Contributors From the super

Our students are encouraged to study the world around them

Vince Cascone is the superintendent of archdiocesan schools.

by Vince Cascone

This is a continuation of my previous articles on the topic of truth.

As I have traveled around the archdiocese visiting schools this year, I have been meeting with students in second and eighth grades. These sacramental years are so important for them.

As I speak with the students, I ask them questions about the various things they are learning. At some point during the discussion, I ask them what they have learned in science and what they have learned about God.

Then, I ask the question that always leads to a very interesting conversation: Do science and religion have anything to do with one another?

The question of how science and religion relate has been asked for centuries. In our Catholic schools, we want our students to examine and question the world around them. 

St. Augustine wrote: “Question the beauty of the earth, question the beauty of the sea, question the beauty of the air distending and diffusing itself, question the beauty of the sky . . . question all these realities. All respond: ‘See, we are beautiful.’ Their beauty is a profession. These beauties are subject to change. Who made them if not the Beautiful One who is not subject to change?”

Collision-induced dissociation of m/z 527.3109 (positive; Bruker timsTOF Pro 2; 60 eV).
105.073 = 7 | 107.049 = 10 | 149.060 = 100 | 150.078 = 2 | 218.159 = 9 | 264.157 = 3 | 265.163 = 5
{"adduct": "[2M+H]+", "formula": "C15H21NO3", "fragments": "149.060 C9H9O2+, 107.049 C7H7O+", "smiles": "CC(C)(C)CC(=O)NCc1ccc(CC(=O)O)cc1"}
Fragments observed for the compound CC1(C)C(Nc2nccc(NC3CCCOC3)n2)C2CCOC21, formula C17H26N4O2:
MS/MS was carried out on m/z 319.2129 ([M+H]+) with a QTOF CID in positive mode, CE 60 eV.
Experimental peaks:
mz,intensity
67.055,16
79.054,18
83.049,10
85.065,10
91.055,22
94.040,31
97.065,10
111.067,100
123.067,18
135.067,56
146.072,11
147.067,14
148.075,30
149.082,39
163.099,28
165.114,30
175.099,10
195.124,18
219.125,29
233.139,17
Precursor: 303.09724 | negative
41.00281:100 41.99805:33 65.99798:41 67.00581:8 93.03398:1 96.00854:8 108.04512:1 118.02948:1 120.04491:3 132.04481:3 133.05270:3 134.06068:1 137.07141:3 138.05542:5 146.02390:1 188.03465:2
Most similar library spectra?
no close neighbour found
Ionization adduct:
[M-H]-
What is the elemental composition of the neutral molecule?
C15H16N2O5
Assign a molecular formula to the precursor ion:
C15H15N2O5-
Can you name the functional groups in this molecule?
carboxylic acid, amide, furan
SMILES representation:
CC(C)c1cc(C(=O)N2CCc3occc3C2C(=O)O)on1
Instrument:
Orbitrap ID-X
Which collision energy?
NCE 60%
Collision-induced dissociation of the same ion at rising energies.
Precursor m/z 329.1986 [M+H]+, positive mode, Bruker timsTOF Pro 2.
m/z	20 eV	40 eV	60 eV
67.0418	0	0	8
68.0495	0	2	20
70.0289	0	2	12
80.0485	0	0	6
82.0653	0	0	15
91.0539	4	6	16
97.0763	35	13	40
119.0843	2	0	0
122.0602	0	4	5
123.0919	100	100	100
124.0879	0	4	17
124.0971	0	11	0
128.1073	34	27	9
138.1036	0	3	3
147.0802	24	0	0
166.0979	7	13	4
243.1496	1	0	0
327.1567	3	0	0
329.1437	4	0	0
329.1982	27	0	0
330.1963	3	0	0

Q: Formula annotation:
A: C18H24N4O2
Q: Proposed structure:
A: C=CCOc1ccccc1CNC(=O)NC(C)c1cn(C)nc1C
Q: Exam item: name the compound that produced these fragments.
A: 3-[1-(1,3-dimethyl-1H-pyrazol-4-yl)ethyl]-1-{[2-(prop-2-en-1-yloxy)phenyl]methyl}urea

Wonder and awe are beautiful gifts from Holy Spirit. I love the Gospel passage in Luke that tells how the baby in Elizabeth’s womb leaped when Elizabeth heard Mary’s greeting (1:41). The excitement the yet to be born John the Baptist felt from being in the presence of Our Lord is awesome.

This is the same wonder and awe we want our students to experience when they are in the presence of Our Lord, whether that be through the beauty of the natural world he created or in his profound presence in the Blessed Sacrament.

Although my knowledge of Latin is nearly nonexistent, I have become familiar with the phrase “Nemo dat quod non habet,” which means “No one can give what they do not have.”

We cannot, for example, pass on to our children knowledge that we, ourselves, do not have. This phrase comes to mind when I reflect on what our school principals, teachers, faculty and staff members do to grow in the knowledge of our faith so they can share this with their students.

In addition to the wonderful faith formation they receive from the School of Faith, we will be having a speaker next year focusing specifically on faith and reason.

That being said, our goal is to help our students to examine the world around them so they can experience the gifts of wonder and awe that the Holy Spirit gives.

By doing this, they will see the beautiful connection between science and religion.

About the author

Vince Cascone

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